Sarasota Bay’s dolphins produce a variety of whistles, including individually-specific signature whistles, and others for which we are trying to learn the function. This past year we added whistles from seven new dolphins to our long-term database of whistles recorded during capture-release sessions. Six of these have known mothers in the community, adding to our large database of whistles from mother-calf pairs. These recordings enable studies of the development and stability of individually distinctive signature whistles, such as those being carried out by University of St. Andrews graduate student Braulio León-López. He found that when analyzing signature whistles, no parameters of the frequency modulation pattern that carries the identity information relate in any way to the size, sex or age of the animal. This supports the idea that signature whistles are truly arbitrary signals that are invented by the caller, and serve as a label for the dolphin that uses the whistle.
Our new recordings also add to our ongoing studies of stereotyped non-signature whistles, by providing a rich data set of recordings of known individuals in which to look for these whistles. Unlike the individually distinctive signature whistles of bottlenose dolphins, little is known about non-signature whistles, although they comprise a large portion of the whistle repertoire. In our recently completed experiments in which we played back non-signature whistles to dolphins during capture-release, we found that several individuals, more often males, produced a stereotyped non-signature whistle named the “M whistle.” In collaboration with WHOI Research Assistant Claire Stuhlmann, we have since widened the search for “M” whistles in other capture-release recordings, and found 67 occurrences, of which 75% were made by a male associating with a female, and 66% were in response (within 1 sec) to another non-signature whistle. Non-signature whistles clearly play a very different role than signature whistles in the dolphin communication system. Based on these results we can conclude that non-signatures do not convey individual identity, but rather convey a form of context-specific information. While dolphins have been found to produce context-specific pulsed sounds, this is the first evidence for a shared, apparently context-specific non-signature whistle.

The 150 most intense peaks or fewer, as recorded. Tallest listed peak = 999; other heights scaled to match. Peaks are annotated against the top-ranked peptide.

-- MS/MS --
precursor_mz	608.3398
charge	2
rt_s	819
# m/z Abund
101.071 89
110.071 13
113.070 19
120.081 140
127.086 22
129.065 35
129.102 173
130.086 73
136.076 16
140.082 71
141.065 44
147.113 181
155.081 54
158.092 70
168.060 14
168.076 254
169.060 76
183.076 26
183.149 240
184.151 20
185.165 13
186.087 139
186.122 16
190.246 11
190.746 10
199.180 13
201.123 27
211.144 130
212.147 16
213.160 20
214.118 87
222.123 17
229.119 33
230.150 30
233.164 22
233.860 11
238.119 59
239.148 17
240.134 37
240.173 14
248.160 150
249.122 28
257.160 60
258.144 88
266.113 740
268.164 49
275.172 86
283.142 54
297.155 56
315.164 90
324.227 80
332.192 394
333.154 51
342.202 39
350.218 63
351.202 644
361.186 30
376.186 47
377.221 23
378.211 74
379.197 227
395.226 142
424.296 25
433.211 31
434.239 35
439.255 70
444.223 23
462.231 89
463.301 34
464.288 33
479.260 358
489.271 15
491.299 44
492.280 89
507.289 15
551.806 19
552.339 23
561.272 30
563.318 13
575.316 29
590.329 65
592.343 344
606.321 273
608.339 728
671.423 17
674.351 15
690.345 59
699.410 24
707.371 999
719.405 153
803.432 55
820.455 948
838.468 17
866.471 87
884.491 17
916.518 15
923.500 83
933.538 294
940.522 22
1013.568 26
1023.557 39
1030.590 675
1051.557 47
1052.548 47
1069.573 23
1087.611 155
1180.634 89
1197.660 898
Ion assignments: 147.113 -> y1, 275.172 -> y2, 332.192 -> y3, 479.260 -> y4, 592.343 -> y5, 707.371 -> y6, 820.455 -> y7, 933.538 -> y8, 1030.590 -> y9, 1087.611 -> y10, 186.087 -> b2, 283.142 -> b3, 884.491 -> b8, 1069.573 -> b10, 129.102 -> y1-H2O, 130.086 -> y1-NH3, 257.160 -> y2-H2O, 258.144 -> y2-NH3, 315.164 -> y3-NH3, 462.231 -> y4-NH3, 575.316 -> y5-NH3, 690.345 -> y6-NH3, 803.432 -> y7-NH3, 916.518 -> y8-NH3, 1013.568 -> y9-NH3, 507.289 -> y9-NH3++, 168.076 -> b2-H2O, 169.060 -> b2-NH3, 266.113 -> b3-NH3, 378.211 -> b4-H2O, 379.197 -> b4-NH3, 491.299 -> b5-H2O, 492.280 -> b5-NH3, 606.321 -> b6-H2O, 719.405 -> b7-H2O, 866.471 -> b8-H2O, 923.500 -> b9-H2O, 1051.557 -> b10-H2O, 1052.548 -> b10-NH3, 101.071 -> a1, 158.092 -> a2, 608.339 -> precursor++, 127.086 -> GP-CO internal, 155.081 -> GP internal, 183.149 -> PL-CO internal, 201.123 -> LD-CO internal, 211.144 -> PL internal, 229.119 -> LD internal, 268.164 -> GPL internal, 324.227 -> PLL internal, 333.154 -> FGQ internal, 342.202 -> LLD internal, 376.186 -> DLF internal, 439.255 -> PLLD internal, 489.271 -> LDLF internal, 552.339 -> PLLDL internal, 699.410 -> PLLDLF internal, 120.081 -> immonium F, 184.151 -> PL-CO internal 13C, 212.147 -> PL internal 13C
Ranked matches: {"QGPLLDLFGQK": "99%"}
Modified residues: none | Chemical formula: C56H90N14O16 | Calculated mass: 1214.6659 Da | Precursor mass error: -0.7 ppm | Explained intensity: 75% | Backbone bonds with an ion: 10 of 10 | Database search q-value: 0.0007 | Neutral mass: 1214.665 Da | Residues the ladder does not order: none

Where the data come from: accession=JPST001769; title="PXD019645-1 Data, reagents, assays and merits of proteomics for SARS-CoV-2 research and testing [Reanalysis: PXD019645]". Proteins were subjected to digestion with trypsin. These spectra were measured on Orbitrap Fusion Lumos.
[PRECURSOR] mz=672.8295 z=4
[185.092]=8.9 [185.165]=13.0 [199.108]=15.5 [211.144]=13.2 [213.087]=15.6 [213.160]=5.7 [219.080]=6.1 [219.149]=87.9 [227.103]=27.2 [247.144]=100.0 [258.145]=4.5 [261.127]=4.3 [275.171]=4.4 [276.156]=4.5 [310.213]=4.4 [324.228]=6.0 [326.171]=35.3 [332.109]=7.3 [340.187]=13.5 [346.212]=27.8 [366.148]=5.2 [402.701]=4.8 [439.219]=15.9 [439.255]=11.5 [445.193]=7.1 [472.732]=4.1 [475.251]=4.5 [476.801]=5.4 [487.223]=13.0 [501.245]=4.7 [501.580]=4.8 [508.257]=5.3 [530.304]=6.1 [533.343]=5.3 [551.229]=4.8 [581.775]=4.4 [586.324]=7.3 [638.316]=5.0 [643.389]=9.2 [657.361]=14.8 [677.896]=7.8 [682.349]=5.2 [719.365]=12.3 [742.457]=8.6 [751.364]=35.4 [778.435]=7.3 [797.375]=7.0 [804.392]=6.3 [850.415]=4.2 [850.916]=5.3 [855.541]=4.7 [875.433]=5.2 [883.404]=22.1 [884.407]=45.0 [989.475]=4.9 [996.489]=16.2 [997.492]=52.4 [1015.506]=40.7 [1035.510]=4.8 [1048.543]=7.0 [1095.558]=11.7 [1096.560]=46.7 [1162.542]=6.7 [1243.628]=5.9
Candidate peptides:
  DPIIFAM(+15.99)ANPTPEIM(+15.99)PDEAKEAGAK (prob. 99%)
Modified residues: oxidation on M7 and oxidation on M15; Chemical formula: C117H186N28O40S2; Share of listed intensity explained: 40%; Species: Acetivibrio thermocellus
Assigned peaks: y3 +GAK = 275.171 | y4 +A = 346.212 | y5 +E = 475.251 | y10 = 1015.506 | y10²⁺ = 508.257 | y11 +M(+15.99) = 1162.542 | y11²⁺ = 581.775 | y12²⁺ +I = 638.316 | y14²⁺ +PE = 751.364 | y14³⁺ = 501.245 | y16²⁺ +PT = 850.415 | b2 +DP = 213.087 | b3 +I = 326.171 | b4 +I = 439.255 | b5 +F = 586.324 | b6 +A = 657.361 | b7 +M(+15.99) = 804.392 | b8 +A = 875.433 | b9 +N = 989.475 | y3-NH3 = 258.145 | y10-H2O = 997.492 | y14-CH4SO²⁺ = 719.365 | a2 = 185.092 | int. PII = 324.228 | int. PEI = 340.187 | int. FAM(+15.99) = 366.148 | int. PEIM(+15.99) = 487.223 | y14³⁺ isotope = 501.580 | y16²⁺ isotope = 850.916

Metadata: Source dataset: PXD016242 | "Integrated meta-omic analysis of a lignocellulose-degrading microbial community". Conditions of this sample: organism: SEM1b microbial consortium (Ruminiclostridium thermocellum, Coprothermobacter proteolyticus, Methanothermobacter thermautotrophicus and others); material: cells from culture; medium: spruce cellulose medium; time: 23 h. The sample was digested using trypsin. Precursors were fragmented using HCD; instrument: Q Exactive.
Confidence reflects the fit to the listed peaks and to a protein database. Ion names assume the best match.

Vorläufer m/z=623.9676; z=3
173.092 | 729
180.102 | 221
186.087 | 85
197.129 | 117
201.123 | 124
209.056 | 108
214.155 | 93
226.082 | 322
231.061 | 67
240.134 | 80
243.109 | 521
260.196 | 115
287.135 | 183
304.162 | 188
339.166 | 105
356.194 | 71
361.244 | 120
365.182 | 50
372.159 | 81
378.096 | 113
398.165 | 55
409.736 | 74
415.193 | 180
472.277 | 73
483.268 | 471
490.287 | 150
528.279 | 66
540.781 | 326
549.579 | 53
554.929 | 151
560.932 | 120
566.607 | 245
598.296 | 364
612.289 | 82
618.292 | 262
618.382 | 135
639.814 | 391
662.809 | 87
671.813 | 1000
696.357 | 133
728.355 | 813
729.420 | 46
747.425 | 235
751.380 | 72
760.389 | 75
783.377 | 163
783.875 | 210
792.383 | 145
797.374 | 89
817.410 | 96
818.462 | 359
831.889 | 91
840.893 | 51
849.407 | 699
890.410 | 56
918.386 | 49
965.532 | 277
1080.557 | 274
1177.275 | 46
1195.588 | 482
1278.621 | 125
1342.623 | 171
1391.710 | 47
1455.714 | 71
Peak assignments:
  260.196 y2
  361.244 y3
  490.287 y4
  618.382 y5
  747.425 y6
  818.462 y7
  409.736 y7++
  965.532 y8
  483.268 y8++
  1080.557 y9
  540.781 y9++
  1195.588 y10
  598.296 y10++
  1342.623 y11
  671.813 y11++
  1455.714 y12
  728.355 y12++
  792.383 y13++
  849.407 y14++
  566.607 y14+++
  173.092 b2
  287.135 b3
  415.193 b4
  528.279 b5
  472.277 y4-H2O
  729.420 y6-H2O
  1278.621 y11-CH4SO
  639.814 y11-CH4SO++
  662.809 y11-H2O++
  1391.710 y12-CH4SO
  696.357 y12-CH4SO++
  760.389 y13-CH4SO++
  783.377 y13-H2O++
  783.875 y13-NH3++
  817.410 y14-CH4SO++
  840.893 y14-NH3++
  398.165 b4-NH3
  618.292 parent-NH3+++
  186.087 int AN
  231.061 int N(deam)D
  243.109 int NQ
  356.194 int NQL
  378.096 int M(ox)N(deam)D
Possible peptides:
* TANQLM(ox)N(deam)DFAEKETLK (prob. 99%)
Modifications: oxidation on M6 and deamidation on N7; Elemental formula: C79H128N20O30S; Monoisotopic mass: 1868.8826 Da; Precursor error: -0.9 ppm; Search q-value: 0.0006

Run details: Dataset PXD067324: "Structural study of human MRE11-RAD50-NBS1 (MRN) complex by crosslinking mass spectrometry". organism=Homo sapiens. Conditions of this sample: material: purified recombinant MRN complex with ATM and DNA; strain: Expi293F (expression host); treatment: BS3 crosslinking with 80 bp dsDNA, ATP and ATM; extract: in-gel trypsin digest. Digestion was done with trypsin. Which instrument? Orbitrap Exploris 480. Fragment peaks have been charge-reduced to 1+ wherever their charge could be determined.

Our dolphin playback studies this year continued our experiments involving playbacks of unfamiliar whistles. We are testing the hypothesis that “M” whistles may actually be a response to unfamiliar, rather than strictly non-signature, whistles. Analyses of these data are currently underway, and will dictate the direction that our experiments will take next year. Ultimately we hope that these studies will provide some of the first insights into the role of non-signature whistles in the dolphin communication system.
This article appeared on page 9 in the December 2015 issue of Nicks n Notches.